Our bodies have two basic rhythms: Alternating & Synchronous. These are expressed in Wing Chun by families of basic patterns. Intriguingly, only one is effective for humans in land travel, but both work in swimming.
One basic Alternating pattern is the fundamental high-speed, continuous punching pattern (with different names in different groups, of course). Wang Kiu called it “Ruffle Punching” because it sounds like a basic drum-roll or “ruffle” (as in “ruffles & flourishes”). It shares this rhythm with a generic horse-stance punching, but is faster partly because its movements are shorter (fewer inches of travel per punch).
One basic Synchronous pattern is the “PoPai” (various Romanized spellings). This has a number of variations, shown well in Gary Lam’s DVD. Wang told us the name PoPai (various spellings) means “sign holding”. A Chinese tradition of carrying framed pictures of people in parades functions better, is easier, if one hand is at the top of the frame and one at the bottom. That way, hands can switch, reducing fatigue (same as the crane stance adopted by shepherds who switch standing on one leg).
FunFact: The PoPai coordinates with similar Synchronous patterns of GanSao (Separating Hand) and KwanSao (Tying-Up Hand) to form what Wang called Wing Chun’s “Three Sisters”.
A second Synchronous pattern is the simultaneous “Block & Punch” known as “the Four Gates” (described in Lee’s book). It is like a simple push-up. Like in the PoPai, both hands advance together. However, the hands advance differently: one is more extended for a strike because the opponent’s target is likely farther from us than his punch.
A third Synchronous pattern is when one hand retracts as the other advances. Wang called this “GaabLik”. It is the Synchrony of any LopDa (Jerk or Pull and Strike). The timing takes some students a while to get working, which holds interest of its own. The Synchrony is essential to getting the opposite forces to add up, augmenting the force of the hit. It resembles tearing a paper or two cars colliding head-on.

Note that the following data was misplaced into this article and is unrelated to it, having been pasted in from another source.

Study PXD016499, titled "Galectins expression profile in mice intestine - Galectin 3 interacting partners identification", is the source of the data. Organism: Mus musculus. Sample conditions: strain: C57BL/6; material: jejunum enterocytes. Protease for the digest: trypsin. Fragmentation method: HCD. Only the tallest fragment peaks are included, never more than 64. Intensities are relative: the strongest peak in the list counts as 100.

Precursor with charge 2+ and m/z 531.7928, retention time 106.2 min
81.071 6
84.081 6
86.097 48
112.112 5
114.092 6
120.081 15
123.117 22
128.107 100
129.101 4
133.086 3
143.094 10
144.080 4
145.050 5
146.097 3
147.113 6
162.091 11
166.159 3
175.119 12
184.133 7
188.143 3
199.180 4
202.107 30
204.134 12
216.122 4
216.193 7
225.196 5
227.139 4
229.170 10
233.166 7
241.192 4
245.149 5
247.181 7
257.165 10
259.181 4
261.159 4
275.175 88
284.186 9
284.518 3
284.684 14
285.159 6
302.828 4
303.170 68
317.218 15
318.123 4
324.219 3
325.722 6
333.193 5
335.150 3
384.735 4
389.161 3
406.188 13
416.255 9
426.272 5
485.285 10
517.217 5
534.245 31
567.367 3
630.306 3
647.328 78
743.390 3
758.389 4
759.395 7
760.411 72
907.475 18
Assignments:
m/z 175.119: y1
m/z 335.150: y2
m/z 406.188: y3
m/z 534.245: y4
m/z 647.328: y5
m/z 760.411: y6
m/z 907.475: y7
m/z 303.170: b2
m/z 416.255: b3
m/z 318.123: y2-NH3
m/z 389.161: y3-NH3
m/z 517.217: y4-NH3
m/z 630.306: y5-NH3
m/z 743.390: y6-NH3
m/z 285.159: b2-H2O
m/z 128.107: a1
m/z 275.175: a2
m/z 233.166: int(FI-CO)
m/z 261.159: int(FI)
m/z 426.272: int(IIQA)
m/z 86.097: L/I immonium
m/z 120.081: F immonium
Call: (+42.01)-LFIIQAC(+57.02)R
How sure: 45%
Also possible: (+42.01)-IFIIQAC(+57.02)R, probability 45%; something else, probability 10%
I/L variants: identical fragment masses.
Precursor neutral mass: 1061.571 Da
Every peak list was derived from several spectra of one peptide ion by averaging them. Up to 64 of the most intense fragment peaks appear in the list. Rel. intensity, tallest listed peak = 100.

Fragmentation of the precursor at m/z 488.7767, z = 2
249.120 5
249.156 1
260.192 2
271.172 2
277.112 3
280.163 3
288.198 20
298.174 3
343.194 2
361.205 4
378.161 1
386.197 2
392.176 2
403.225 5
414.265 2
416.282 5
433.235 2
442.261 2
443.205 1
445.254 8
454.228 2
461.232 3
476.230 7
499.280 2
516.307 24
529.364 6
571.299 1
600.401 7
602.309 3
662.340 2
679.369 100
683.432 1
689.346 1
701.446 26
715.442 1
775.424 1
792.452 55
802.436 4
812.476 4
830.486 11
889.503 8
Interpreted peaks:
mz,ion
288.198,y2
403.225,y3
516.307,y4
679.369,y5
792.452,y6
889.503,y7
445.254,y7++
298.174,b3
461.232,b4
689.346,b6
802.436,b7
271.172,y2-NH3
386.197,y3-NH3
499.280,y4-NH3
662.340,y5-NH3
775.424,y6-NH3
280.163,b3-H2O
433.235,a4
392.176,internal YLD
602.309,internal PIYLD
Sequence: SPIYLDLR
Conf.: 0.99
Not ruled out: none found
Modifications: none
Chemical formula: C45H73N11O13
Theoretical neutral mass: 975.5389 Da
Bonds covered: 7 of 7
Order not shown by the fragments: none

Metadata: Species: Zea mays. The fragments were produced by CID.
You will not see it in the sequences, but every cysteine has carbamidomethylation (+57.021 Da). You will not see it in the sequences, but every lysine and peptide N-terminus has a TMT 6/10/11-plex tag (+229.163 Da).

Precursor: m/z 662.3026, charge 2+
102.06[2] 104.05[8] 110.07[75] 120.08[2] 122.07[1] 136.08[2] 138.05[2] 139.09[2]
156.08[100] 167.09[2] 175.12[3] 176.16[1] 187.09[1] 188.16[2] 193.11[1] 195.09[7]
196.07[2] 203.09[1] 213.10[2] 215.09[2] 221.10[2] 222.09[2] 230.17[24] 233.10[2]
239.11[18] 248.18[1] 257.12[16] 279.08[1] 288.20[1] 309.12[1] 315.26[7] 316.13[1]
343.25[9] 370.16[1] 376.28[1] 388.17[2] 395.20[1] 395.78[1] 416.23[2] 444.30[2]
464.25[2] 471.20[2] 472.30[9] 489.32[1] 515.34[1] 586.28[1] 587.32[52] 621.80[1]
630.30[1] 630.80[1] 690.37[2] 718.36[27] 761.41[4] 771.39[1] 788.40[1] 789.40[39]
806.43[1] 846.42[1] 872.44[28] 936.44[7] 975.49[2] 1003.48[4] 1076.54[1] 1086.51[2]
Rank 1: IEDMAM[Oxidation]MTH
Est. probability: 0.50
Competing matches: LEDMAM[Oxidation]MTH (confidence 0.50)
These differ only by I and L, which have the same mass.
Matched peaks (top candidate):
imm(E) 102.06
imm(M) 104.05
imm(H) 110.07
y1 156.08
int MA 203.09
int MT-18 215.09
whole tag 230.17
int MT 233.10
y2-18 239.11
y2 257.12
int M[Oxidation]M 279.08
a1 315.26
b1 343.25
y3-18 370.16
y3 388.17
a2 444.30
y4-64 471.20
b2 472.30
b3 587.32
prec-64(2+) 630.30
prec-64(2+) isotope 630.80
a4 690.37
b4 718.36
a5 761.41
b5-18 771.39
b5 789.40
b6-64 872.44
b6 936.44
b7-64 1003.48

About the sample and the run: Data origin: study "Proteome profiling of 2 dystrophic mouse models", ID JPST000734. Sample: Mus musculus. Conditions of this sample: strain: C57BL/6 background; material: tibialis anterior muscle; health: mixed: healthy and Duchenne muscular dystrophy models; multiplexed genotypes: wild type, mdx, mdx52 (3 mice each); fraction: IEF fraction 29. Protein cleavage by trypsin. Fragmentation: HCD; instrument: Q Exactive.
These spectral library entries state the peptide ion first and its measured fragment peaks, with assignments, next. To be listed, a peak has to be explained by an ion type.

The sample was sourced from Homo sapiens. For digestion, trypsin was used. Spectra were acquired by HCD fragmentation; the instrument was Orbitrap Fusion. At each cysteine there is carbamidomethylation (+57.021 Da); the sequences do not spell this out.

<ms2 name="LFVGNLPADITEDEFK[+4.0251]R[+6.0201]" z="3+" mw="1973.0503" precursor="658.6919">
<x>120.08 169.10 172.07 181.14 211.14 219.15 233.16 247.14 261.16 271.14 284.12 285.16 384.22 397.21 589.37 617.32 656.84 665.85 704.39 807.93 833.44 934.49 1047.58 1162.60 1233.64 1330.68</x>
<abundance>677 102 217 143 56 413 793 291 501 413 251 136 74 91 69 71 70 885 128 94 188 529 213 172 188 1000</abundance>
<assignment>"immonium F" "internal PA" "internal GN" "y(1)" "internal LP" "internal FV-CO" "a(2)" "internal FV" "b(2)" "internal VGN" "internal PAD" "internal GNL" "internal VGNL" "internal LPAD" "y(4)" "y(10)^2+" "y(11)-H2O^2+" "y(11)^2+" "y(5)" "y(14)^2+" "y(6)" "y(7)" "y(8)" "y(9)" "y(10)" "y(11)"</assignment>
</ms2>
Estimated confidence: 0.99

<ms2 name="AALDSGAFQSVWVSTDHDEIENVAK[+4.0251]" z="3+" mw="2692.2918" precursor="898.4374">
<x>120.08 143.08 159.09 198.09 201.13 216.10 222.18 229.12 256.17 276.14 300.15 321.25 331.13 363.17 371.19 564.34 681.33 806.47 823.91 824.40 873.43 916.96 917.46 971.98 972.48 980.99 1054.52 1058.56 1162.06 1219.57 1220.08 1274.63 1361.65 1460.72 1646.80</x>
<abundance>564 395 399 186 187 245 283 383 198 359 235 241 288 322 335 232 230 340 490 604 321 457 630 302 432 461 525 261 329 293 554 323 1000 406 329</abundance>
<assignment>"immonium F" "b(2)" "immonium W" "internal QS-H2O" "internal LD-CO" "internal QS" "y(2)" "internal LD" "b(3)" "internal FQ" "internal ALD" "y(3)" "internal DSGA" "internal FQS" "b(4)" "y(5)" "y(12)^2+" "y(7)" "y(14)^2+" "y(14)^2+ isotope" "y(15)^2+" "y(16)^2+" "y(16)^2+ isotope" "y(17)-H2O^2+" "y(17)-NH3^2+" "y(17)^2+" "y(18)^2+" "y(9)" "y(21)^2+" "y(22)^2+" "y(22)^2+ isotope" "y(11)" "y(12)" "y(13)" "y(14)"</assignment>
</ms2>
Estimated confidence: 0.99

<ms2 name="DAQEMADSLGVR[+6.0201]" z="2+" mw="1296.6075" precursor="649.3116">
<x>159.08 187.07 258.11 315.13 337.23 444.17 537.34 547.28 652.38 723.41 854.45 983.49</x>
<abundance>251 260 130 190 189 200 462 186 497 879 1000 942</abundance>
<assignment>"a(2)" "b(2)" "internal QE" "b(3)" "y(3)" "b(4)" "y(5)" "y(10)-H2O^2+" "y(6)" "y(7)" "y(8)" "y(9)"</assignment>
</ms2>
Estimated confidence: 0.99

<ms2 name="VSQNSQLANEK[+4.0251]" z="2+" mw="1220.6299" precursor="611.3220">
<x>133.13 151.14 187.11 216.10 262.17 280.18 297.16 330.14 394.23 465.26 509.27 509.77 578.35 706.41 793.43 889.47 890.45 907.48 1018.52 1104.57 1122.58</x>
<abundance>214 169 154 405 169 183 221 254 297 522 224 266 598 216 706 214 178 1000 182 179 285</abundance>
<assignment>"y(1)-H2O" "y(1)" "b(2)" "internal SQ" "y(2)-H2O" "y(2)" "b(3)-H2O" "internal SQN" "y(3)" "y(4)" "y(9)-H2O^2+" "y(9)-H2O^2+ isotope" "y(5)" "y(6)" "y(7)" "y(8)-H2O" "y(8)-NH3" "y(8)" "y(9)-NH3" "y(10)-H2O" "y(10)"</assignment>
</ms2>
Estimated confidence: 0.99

A variation on Synchrony is the heartbeat pattern of skill sets like a PakChoi (Slap Block then Punch). It is literally fundamental to our bodies as the two sides of the heart alternate in this way. Referring to drumming once again, the “Lub-Dub” is called a Flam. Like most things that work, this pattern has a practical mechanical reason. Two objects cannot occupy the same space at the same time. The Choi (Punch) replaces the Pak (Slap) to such an extent that it is a Jeet (Slice), obstructing and tracking the incoming punch after the Pak has displaced it. The Pak creates an opening, the Choi uses it. This is not a trivial idea. It is universal. It is seen in large-scale military maneuvers and in one bullet breaking heavy glass to grant another a straight flight path.
FunFact: Part of a much bigger pattern discussed elsewhere is the difference between the punching at the end of SiuNimTao (first form) and ChumKiu (second form). The first is on a single central plane, the second alternates between two central planes roughly 90-degrees apart.
Wang distinguished the two as “Ruffle Punching” (first one), and “Chain Punching” (second one). He pointed out that they are different mechanically, and that the second hearkens to the shipboard days, pulling up a heavy anchor chain.
This is a fascinating topic on its own. So much so that I’ll point you at an entire research reputation built on it in the kinesiology field. But first… “Downhill and Uphill Switching”: I call them that because one is physiologically easier than the other. This is referred to as having a higher or lower “energy state“, meaning that one takes more energy to maintain than the other.
Both rhythms have a stability to them—we tend to stay in one until something motivates a change. Two switches are good introductions to early students. Switching from a Synchronous “Upper Gate” to a Ruffle Punch is easy because the Upper Gate is really just a stretched-forward WuSao (Guard) position—one hand is extended more than the other. They begin trading positions, the rear advancing over the withdrawing front, and a Ruffle is “born”. A minor variation that is really exciting to beginners is progressing the Gate to a LopChoi where the withdrawing hand “brings something back with it”.
Haken and Kelso
The STEM content of Wing Chun is real. Haken and Kelso * with others published a series of research papers starting in the 1980s applying dynamical systems theory to human motion. They had people put two fists on a table, with index fingers extended. Instructions were to start switching the two fingers side-to-side like windshield wipers (both left, both right). The first exciting thing that happened was when the participants gradually sped up the rhythm. Their motion became unstable then settled into an easier pattern at high speed (both fingers together, both apart). The second was the fact that when they gradually slowed the rhythm again, participants did not revert to the first pattern again. This showed that perfect mirroring in the limbs is an easier (called “lower-energy”) pattern for the nervous system.
*If you have access to scientific journals, I can give you titles of specific papers related to this. HNM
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